Food Waste has reached Stunning Proportions in Penang
People in Penang waste 700,000kg of food every single day. Photo Credit: Food Navigator
People in Malaysia waste lots of food. Nothing new about that, of course. At Clean Malaysia we’ve long been issuing warnings and reminders about the wasteful habits of citizens across the country. But here comes another reminder of just how wasteful many Malaysians are when it comes to their food.
The government of Penang estimates that locals waste … wait for it … 700,000kg of food every single day. In fact, food waste amounts to 40% of the 1,75o tons of solid waste that ends up daily in a local landfill. Shocking? You bet. What makes it even more shocking is that a mere four years ago, according to a survey, the amount was only half that: around 350,000kg.
To get an idea what a vast amount 700,000kg is, The New Straits Times provides a helpful image: “700,000kg is the weight of four empty 747 passenger aircraft.”
Nationally, around 3,000 tons of food gets wasted, indicating that people in Penang are hardly alone in wasting much of their food. Plenty of that wasted food comes from buffets and banquets. “Wedding and open house caterers have also been identified to be among the biggest contributors of food waste, followed by restaurants, such as nasi kandar and ready-to-serve food outlets,” the newspaper explains.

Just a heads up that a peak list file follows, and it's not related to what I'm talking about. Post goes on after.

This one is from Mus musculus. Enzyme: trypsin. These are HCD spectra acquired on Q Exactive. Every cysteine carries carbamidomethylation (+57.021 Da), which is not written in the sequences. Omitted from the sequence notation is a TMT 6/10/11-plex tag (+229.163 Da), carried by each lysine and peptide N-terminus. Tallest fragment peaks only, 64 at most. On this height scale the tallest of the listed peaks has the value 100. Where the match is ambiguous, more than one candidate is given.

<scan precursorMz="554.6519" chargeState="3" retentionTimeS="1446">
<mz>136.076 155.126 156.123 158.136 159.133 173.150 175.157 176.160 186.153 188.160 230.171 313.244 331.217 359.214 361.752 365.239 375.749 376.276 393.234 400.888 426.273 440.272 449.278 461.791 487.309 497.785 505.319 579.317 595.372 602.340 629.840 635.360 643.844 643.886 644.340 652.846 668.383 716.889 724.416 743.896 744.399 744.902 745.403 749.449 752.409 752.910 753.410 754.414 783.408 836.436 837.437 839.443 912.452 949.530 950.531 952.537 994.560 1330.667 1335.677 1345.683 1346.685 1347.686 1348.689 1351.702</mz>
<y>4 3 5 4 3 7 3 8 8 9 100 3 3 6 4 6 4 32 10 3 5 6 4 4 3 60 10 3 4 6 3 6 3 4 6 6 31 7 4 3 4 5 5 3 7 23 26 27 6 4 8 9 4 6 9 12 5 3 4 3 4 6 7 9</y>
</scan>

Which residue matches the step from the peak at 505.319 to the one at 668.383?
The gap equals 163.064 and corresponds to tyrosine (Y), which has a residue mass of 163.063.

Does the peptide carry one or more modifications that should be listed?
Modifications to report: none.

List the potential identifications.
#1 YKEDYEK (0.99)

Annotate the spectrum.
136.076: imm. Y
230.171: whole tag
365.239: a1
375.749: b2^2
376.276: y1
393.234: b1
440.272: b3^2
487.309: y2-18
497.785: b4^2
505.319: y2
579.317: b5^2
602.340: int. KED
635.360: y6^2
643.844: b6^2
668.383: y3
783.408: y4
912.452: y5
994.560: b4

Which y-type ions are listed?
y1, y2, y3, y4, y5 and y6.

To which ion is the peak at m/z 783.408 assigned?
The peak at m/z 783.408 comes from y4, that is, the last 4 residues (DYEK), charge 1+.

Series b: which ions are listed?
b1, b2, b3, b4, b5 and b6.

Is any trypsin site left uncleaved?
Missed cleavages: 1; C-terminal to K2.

“This is largely attributed to the fact that customers or clients of wedding caterers, nasi kandar or ready-to-serve food outlets expect big portions per plate,” it adds. “However, most patrons do not finish consuming the food on the plate, with many leaving a quarter of the food uneaten.”
That, in a nutshell, is what the problem is. Many Malaysians, sad to say, are gourmands who love to gorge themselves on large portions, especially on festive occasions such as during Ramadan. Importantly, though, they tend to over-order and end up with plenty of leftovers, leaving as much as a half or a quarter of their meals uneaten. Usually, the leftovers then go directly to landfills.
“Our prices are reasonable and our portions are bigger to cater to an international customer base, who are used to bigger portions,” a restaurant owner in Penang was quoted as saying. “We have told our patrons that our portions are big, but most order a lot of appetisers, main dishes and desserts, leaving most unfinished.”
Vendors, food merchants and supermarkets are also at fault by habitually dumping food, such as fruits and vegetables, that seems less then pristine in its condition.
So what to do? Easy. Order only as much as you can eat and stop wasting food. “Parents should teach their children to finish their food, and order food within a limit,” observes Mohamed Idris, president of the Consumers Association of Penang. Meanwhile, he says, caterers and restaurants should start serving smaller portions. “Customers can order more if they want,” he points out.